Forced induction for your 987?
In the previous blog post we talked about the tuning possibilities on the market for the 987 platform and concluded that if your target BHP is above a certain level and you want the best BHP per £ spent you will be looking at forced induction. In simple terms, forced induction refers to air being forced into your engine at pressure, more air means you can burn more fuel thus make a bigger bang and more power. There are two common ways of achieving this, Supercharging and Turbocharging.
Supercharging - This is where a mechanically driven compressor (air pump) is fitted, typically driven by a belt run from the crank of the engine. There are a few different types of supercharger but the principle is the same for all. The nature of a supercharger being driven from the crank means that there is a link between engine speed and supercharger speed which means the way that the boost builds is quite linearly which can make the car drive quite nicely, there is normally less lag (time to build boost) with a supercharger than with a turbocharger. A supercharger requires power to turn it, this is referred to as a parasitic draw. Adjusting the boost pressure has to be done by changing the drive pulley ratio (sizes) to speed up or slow down the supercharger.
Turbocharger - A turbocharger uses energy that is normally wasted down the exhaust pipe to turn a shaft (think of that like a wheel from a water mill), on the other end of that shaft is a fan that pushes cold air into the engine. A turbocharger can make peak boost much lower in the rev range than a supercharger then hold a pressure all the way to the max engine speed, this will result in power coming in very hard at a low RPM. There are advantages and disadvantages of both systems but ask yourself what modern vehicle manufacturers use most and that will give a good idea as to what is the best route in terms of efficiency, cost and reliability.
When deciding which route to take for an aftermarket conversion there are lots of considerations, the primary ones are:
Packaging - which system best fits within the existing vehicle platform?
Complexity - which system would be best for a kit based DIY installation?
Cost - which system is most likely to yield the best performance/cost?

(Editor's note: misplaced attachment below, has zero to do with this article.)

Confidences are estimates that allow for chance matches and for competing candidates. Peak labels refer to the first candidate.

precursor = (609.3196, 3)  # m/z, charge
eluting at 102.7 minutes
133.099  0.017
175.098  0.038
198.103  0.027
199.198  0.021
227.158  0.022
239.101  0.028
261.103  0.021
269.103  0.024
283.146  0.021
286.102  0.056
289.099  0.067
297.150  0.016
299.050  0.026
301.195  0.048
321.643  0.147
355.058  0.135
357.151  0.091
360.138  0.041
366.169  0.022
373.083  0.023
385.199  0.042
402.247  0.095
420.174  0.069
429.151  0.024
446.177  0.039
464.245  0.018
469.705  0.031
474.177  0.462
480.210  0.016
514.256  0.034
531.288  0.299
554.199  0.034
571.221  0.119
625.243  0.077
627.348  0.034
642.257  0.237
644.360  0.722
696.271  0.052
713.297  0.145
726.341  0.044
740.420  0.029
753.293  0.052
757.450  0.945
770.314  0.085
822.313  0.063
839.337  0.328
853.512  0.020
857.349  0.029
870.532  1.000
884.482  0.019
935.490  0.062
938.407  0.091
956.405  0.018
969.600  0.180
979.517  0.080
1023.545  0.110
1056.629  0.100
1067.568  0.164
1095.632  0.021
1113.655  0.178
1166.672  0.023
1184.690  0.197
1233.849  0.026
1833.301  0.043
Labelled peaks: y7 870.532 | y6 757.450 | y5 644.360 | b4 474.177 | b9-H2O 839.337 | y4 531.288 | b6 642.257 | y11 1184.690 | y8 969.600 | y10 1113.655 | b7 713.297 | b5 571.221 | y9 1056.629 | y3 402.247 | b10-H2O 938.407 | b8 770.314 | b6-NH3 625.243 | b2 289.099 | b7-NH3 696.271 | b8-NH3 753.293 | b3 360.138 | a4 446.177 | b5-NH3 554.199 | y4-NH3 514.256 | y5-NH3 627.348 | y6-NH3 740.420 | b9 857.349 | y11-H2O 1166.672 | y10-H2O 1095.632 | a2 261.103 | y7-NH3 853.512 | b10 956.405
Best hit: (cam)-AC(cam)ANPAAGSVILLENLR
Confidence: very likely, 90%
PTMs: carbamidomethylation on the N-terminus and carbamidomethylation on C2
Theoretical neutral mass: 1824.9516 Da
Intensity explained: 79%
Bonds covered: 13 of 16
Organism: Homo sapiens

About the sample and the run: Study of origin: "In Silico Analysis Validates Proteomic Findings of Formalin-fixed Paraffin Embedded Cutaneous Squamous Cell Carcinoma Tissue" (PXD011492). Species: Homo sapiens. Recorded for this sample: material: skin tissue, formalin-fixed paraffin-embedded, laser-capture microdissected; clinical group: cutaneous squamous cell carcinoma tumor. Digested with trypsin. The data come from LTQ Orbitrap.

Reliability - which system will give the best reliability/cost?
Performance - which system will give the best performance? (Performance is not just peak power, it is how the vehicle will perform in all aspects of driving)
Based on all of the above we concluded that a turbo would be our route of choice here at MRN and here is some of the reasoning behind that decision:
Packaging - A supercharger ideally needs to be mounted at the crank pulley end of the engine, there is very little space in the mid engine 987 to allow for this.
Complexity - With a turbo conversion there is exhaust removal/replacement and intake mods. The nature of the exhaust design in the 987 means that the original (or aftermarket manifolds (headers)) can be retained and the majority of the components fit where the OEM exhaust was.
Cost - There is not a vast difference between the two types
Reliability - Again, not a huge difference between the two but the belt does get a hard life on a supercharger and replacing this is not particularly easy on a mid engine car
Performance - we see how OEMs have utilised turbocharging to great affect and we can draw upon those advantages. With modern components and a well designed system we can almost irradiate lag and allow flexibility with varying boost pressures using a turbo system.
A final point of note which comes under the packaging, complexity and performance headings is that our conversion will be a twin turbo arrangement. The reasons for this are as follows:
Component sizing - the nature of this conversion being a large CC low boost application means that sizing a turbo and wastegate is problematic. There is not an "off the shelf" single turbo that will do the job sufficiently. If we look at the engine as two halves you will get a 1.7ltr engine and (half of) the target BHP is 225BHP, we are spoiled for choice in that region for turbos and most of those have appropriately sized internal wastegates. Also, a single turbo will take longer to spool due to the inertia of the larger rotational components resulting in more lag.
System optimisation for efficiency - With single turbo setups we are yet to see one with equal length exhausts, this can lead to an imbalance between the cylinder banks which is not ideal for efficiency.
In the next blog post we will be looking at out kit layout in further detail so feel free to subscribe for notification.